The Question Is

In this space SMART poses a timely and relevant question to ponder. Weigh in with your thoughts and opinions.

The current question is:

The biggest policy barrier to successfully integrating and optimizing sustainable transportation solutions is:

3 Comments

3 Responses to “The Question Is”

  1. Frank Kalinski October 5, 2010 at 11:26 pm #

    The taxpayer just bailed GM and Chrysler (effectively a subsidy) to save jobs. With car prices remaining low they are the more cost effective option. Transit will never be able to compete with cars as long as automobiles are priced below free market rates.

    What do countries with good transit pay for of a car (tax on the car and fuel included) as % of average family income in relation to % here in America? Or New York City? Chicago?

    Should free markets decide who stays in business so poorly operated companies shut themselves down? With less competition the price of cars should go up making transit a better option.

  2. robert s. October 6, 2010 at 9:20 am #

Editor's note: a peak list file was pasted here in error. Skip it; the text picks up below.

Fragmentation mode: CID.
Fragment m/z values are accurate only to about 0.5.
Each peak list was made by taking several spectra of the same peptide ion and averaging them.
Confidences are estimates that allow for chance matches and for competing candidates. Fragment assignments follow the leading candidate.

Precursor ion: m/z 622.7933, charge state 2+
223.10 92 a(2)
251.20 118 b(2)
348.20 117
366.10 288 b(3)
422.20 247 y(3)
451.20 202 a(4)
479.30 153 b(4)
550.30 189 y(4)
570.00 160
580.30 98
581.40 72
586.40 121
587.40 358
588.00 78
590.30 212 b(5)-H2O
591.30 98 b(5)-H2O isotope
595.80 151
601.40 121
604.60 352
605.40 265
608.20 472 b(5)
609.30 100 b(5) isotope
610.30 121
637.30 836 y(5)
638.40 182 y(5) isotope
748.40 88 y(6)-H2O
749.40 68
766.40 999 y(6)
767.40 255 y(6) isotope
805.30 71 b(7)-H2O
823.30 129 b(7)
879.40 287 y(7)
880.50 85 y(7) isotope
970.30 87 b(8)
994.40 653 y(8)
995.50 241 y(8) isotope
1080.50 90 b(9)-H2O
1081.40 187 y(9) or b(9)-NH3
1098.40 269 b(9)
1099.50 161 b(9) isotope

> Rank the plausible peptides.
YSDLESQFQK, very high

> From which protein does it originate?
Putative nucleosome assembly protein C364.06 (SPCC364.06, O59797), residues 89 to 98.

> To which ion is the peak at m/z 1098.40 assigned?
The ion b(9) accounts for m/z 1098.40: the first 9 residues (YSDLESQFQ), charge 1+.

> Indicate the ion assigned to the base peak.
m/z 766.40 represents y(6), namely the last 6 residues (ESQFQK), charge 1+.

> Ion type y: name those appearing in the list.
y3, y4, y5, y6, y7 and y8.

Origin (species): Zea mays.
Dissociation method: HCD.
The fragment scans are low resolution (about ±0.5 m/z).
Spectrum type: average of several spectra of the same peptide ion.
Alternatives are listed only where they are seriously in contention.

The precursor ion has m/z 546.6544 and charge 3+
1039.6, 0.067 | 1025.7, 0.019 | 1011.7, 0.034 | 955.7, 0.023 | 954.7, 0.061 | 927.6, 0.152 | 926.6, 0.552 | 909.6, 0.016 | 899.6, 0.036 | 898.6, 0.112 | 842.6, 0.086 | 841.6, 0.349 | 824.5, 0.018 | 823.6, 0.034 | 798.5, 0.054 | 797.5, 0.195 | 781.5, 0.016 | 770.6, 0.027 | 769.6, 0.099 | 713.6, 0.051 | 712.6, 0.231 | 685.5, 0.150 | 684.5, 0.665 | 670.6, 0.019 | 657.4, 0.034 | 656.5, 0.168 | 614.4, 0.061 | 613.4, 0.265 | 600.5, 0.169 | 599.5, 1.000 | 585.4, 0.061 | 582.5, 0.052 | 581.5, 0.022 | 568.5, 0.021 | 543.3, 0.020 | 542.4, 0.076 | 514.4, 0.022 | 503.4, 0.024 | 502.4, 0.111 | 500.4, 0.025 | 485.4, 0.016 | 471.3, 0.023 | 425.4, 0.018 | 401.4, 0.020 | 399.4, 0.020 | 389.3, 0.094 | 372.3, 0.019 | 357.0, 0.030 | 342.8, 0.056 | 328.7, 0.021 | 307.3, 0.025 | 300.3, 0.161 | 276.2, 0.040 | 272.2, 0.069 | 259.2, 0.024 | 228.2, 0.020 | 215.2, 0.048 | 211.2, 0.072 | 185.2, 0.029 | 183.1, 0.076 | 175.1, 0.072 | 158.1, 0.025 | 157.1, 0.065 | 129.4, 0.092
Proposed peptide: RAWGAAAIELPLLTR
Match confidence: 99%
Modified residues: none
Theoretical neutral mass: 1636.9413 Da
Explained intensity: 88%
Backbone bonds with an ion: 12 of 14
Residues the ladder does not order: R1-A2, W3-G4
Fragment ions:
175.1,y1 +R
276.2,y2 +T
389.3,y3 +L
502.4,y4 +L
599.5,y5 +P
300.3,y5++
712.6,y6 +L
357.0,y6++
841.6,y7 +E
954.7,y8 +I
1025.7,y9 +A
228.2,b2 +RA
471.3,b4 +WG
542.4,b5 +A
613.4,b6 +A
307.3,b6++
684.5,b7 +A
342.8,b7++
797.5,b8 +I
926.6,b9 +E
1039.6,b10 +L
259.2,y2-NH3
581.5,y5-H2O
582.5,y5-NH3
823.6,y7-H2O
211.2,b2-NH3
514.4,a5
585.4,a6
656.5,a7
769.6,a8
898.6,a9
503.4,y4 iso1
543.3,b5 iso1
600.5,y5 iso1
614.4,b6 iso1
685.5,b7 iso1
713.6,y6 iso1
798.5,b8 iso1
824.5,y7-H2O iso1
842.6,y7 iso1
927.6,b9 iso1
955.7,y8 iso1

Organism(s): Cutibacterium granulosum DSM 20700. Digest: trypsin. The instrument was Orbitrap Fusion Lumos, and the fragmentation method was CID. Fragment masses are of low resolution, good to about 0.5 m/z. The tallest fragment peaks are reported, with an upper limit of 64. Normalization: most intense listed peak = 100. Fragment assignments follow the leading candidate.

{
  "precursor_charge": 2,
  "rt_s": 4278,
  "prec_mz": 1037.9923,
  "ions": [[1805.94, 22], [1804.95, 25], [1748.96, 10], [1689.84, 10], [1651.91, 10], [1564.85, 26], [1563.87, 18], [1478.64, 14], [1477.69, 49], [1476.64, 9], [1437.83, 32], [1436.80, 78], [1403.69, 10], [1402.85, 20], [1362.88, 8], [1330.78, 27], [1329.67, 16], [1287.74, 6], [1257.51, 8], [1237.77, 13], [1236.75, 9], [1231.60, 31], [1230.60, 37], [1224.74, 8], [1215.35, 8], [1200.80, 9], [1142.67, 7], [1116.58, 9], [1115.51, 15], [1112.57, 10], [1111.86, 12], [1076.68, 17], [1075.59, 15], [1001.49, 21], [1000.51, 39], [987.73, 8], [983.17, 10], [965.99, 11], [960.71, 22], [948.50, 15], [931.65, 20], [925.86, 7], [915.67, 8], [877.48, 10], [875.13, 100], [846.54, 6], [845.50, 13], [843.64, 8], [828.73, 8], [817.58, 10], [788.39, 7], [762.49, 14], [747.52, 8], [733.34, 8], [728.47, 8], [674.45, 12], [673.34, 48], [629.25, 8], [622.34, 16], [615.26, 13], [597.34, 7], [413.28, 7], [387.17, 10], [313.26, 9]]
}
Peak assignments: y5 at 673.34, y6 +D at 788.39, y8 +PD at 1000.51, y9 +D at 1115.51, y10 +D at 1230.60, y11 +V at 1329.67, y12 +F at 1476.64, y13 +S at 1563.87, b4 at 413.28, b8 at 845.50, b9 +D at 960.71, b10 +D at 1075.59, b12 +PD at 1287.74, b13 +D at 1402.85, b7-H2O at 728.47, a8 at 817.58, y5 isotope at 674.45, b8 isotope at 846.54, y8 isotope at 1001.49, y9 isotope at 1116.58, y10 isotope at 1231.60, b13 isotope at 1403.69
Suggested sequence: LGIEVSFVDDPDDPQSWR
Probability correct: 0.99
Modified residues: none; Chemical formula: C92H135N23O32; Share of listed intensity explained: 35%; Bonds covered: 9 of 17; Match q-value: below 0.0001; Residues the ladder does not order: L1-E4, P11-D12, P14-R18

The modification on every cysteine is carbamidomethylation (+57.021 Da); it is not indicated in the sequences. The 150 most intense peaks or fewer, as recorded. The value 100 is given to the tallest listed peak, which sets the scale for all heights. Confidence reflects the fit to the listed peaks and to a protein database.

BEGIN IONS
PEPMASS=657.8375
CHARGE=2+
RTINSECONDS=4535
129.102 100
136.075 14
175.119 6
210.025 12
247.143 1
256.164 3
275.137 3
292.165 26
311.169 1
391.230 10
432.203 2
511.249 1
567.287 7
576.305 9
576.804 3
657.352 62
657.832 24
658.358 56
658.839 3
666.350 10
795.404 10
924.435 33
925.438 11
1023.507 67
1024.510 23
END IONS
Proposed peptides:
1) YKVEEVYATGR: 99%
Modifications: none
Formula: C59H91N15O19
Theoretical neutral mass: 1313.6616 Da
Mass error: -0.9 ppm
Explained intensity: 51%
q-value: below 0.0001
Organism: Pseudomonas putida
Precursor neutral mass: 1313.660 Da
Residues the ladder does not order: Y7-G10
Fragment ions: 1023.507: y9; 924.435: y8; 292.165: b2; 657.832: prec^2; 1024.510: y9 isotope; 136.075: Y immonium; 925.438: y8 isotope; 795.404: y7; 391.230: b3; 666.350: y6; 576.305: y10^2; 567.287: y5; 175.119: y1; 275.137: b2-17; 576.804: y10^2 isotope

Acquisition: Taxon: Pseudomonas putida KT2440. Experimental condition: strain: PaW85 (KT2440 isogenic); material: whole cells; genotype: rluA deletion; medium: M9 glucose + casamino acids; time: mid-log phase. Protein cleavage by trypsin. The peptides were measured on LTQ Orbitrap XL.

the entrenched notion that change from the status quo will cost jobs. The K Street jobs are really what is at stake, not jobs in manufacturing, mining, and others that support the transportation industry. People are allowing themselves to be held captive by broadcast screens of all sizes and their carefully crafted images. It’s up to us as a voting public to yield to common sense when we choose the policy makers who are integral to making the difference in integrating and optimizing sustainable transportation in to policy.
    So Michigan, tax breaks for companies that are slow to change or teaming with those not afraid of transformation now?

  3. Frank Kalinski October 6, 2010 at 11:22 am #

    I believe that Tax Policy must be neutral in relation to behavior of citizens.